Madera Unified has also formed a district Suicide Prevention Committee, with K-12 site representation, focused upon planning mental health related activities, such as those associated with Suicide Prevention Awareness week for students in grades 7-12 in September. If you are the parent of a 7-12 grade student, you may have noticed that suicide crisis text and phone line numbers are printed on the back of all student ID cards. This requirement was mandated by recent legislation. Please take the time to add those numbers into your phone.
Community Services and Parent Resource Centers (CS & PRC) have also been included as part of our health and wellness focus. Thanks to our partnership with Madera County Behavioral Health, our K-8 parents are now receiving a monthly Parenting Tips newsletter highlighting strategies to support mental wellness. Based on grant funding, MUSD will be offering The Parent Project parent courses in the fall. These ten-week courses, available in English and Spanish, are designed to help parents with children who are defiant or disruptive. School site staff can provide more information, if you are interested in accessing these services. Lastly, the Parent Resource Centers will provide additional programming to meet the needs of parents who wish to learn more about student experimentation with opioids and other narcotic substances.
Multi-Tiered Systems of Support (MTSS)
Madera Unified School District has been aggressive in pursuing federal grant funds to support the work of MTSS and improvement of School Culture and Climate district-wide. The School Board has supported this work by approving a Director of School Culture and Climate. MTSS is a systematic, continuous-improvement framework in which data-based problem solving and decision making is practiced across all levels of the educational system to support students in social emotional, behavioral and academic areas.
MTSS focuses on aligning the entire system of initiatives, supports, and resources, systematically addressing support for ALL students, including gifted and high achieving.
MTSS enables a paradigm shift for providing support and setting higher expectations for ALL students through intentional design of integrated services and supports, rather than selection of a few components of intensive interventions. Integrated intervention supports provide that systemic changes are sustainable over time. MTSS is not intended for consideration in special education placement decisions. MTSS focuses on ALL students in ALL education contexts.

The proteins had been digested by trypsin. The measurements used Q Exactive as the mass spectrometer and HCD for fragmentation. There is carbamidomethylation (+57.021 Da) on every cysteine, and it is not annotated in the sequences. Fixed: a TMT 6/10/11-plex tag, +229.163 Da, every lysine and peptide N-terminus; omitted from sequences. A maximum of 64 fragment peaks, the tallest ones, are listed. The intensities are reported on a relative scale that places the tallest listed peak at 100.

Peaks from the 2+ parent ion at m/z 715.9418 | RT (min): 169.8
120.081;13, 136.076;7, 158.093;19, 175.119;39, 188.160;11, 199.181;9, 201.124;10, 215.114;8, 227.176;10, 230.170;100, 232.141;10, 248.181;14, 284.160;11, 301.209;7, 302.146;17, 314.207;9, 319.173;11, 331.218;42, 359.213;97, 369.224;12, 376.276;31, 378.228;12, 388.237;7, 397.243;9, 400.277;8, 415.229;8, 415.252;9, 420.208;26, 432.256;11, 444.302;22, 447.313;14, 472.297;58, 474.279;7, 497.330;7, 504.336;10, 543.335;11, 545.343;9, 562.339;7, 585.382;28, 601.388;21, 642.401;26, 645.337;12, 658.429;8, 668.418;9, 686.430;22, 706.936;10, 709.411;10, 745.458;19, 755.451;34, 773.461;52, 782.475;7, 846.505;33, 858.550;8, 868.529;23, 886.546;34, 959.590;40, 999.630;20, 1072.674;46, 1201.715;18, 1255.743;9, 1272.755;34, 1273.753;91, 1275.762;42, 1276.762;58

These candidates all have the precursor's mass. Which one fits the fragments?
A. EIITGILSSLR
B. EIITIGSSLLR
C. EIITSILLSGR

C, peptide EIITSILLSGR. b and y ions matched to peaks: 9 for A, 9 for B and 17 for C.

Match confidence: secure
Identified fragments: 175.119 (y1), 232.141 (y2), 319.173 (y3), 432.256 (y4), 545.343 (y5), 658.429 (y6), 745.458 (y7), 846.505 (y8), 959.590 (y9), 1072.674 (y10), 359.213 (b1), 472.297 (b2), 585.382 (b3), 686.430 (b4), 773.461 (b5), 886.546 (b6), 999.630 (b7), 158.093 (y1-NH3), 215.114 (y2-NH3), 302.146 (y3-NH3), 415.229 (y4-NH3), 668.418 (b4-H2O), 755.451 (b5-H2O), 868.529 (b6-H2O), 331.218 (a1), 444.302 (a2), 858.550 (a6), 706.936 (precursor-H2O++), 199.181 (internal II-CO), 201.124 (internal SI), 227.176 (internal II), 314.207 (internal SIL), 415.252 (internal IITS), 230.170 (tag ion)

Madera Unified currently has four staff members dedicated specifically to MTSS implementation. Though not directly part of the Behavioral Health Department, they are “related” in that they have largely focused on developing a Behavior Intervention Matrix, developing a “Toolkit” of Behavioral Intervention resources, and developing all the components of our new universal behavior screening tool, currently in use at our 3 pilot schools. The universal behavior screening tool, the Student Risk Screening Scale (SRSS) is used as part of MTSS to help teachers identify students who need additional supports to be successful in school. The MTSS Specialists train staff on the use of the tool, review the resulting data with site teams, and make recommendations for research-based responses to intervention, with entry and exit criteria and progress monitoring tools.
The two most important social emotional and behavioral components of Tier 1, the universal tier for all students, are Positive Behavior Intervention Supports (PBIS) and social emotional learning. PBIS is, as it sounds, a positive behavior system that intentionally teaches students about behavior expectations through positive means. In addition, toward our goal of building internal capacity, staff members have now been certified as PBIS Assessors. Second Step curriculum is one of the Social Emotional Learning products used in Madera Unified. We received new materials for grades K-5 last fall and we will receive new, digital Second Step curriculum for grades 6-8 this fall.
Many of the health related initiatives mentioned above have been funded through the Student Support and Academic Enrichment Grant, which focused on Student Health and Wellness, and was funded by the federal government.